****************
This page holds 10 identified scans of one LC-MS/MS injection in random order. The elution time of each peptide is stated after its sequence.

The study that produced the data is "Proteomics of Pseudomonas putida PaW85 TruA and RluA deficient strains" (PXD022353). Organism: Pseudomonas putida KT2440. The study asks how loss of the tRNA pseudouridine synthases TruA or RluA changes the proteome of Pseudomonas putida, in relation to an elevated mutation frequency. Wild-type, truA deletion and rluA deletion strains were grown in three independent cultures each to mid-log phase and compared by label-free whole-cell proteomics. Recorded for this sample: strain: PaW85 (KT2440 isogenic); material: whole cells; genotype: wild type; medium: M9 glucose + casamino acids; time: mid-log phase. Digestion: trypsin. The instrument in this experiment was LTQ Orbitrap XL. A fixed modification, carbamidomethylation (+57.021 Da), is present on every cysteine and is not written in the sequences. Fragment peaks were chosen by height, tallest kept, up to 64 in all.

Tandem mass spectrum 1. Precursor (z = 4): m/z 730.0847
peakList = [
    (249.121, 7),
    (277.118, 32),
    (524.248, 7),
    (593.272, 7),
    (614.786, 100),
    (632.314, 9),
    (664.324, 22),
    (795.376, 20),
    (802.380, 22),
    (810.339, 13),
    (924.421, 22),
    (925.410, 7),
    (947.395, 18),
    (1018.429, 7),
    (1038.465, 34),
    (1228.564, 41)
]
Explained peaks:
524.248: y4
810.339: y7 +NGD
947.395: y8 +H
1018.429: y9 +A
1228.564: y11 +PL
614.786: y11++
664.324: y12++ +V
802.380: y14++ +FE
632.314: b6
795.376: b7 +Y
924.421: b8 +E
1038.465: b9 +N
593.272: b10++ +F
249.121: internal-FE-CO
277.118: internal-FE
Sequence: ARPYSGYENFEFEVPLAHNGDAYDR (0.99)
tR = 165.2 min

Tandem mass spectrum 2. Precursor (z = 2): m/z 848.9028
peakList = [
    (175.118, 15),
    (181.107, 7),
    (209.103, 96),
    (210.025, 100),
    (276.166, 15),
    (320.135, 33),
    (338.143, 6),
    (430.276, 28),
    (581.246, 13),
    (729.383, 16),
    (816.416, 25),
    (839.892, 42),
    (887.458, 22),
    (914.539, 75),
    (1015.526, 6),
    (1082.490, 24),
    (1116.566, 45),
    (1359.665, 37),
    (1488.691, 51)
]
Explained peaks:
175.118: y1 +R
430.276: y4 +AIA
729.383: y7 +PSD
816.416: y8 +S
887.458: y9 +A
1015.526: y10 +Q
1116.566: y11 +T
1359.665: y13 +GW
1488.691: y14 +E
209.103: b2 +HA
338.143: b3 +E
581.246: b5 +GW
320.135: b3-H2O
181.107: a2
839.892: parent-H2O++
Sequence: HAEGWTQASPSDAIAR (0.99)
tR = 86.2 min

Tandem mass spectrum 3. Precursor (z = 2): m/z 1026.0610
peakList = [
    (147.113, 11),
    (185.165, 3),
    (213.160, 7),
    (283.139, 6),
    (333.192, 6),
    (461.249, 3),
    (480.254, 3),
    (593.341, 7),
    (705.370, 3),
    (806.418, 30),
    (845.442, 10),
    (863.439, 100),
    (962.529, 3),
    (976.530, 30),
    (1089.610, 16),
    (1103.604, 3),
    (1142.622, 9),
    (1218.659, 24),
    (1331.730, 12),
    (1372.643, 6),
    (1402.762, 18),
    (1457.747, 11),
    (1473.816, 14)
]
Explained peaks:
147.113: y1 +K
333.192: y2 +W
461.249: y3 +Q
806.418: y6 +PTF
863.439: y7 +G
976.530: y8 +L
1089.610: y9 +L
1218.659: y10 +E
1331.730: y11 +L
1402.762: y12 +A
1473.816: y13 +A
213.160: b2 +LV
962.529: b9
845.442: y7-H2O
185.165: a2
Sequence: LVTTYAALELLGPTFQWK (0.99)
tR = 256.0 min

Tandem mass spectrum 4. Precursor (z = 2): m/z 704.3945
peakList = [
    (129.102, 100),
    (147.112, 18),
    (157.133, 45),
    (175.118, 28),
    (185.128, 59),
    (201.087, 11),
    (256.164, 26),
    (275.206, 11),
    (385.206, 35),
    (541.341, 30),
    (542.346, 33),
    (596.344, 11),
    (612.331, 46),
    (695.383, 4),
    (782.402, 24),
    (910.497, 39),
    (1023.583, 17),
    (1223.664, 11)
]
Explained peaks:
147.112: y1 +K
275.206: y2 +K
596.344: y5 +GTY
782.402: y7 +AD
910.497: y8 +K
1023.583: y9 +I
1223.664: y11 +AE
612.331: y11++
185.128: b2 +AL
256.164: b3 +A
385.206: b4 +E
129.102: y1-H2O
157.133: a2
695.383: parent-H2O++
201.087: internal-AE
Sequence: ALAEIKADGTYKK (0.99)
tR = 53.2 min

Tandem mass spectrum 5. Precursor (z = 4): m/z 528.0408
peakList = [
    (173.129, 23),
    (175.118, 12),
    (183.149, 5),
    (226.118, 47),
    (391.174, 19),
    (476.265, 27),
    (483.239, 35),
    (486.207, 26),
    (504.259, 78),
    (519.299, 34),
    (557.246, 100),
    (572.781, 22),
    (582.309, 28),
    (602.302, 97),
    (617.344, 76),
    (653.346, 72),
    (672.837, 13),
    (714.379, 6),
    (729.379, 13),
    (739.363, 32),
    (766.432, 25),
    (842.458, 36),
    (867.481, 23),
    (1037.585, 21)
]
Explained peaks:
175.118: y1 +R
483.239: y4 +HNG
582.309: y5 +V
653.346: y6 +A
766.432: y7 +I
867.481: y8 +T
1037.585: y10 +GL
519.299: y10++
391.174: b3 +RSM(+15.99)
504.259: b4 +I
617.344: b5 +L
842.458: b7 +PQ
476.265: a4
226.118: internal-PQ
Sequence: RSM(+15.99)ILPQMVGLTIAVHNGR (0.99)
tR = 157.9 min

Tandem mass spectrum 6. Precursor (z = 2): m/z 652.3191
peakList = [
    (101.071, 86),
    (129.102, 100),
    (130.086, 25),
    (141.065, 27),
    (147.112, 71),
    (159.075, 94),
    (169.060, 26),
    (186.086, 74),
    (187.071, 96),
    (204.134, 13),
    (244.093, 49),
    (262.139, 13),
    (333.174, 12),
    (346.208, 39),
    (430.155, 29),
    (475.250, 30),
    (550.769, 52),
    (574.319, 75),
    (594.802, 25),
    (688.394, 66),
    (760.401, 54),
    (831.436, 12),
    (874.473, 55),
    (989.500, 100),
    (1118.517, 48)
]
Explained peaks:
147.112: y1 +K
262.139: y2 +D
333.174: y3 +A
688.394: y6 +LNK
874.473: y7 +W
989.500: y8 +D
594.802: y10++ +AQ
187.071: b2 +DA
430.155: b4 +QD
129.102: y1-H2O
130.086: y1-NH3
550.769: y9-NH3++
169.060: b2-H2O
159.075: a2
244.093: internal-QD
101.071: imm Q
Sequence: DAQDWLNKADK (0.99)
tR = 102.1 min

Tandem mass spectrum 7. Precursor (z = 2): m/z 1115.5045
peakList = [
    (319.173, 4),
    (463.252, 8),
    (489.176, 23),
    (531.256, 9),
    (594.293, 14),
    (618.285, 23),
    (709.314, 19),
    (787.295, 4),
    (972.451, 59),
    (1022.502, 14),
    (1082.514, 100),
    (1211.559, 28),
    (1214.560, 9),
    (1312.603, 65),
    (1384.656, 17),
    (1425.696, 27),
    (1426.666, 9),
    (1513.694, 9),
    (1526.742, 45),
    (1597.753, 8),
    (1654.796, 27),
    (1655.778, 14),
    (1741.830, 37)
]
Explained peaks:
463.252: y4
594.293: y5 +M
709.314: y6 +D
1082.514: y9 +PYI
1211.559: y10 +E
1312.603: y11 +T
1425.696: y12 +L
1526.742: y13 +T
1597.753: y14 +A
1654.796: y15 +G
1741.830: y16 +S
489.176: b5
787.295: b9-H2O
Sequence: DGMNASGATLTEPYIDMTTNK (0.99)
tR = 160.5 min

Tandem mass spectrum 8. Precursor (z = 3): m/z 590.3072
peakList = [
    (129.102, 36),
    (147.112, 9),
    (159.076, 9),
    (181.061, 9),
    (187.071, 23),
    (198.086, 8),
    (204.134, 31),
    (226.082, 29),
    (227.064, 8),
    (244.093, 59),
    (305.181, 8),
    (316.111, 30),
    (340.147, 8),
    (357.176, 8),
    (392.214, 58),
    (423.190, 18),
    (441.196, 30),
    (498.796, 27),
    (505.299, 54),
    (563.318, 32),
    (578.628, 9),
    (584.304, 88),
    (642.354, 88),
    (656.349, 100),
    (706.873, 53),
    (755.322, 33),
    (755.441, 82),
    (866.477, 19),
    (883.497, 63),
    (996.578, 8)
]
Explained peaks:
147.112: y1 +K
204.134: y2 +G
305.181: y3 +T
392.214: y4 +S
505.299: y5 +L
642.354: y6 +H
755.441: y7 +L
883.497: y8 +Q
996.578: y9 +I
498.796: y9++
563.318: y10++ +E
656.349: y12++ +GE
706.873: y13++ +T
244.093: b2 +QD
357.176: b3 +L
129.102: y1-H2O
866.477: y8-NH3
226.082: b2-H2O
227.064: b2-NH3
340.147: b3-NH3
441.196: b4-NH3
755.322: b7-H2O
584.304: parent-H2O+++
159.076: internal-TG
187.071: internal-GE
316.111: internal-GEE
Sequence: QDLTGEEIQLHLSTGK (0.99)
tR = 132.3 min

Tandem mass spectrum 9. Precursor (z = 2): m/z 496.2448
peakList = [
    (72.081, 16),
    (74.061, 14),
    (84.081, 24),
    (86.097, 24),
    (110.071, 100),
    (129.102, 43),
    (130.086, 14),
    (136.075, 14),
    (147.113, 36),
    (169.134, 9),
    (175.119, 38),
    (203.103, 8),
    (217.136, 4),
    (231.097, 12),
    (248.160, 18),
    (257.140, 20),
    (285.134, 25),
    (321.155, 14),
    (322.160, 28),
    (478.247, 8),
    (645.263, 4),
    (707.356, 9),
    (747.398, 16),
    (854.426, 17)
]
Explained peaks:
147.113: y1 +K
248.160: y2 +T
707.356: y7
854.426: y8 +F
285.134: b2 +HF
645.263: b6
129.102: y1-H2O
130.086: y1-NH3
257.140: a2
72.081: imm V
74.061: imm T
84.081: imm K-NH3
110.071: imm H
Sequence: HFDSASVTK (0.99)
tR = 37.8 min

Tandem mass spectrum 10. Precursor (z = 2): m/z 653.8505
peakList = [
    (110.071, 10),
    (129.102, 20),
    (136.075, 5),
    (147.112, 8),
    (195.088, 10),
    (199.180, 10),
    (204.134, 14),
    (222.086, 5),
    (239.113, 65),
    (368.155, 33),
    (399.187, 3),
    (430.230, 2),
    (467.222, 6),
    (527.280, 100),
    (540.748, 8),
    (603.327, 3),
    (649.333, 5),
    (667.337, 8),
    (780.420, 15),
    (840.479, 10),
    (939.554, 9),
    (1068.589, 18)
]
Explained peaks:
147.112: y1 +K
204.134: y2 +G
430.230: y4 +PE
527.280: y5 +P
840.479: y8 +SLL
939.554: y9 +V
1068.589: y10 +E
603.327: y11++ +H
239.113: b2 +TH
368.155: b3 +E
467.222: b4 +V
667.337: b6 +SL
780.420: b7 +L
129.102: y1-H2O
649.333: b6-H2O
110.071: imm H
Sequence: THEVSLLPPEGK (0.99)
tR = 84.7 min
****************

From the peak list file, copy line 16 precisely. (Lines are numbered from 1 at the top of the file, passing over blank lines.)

    (925.410, 7),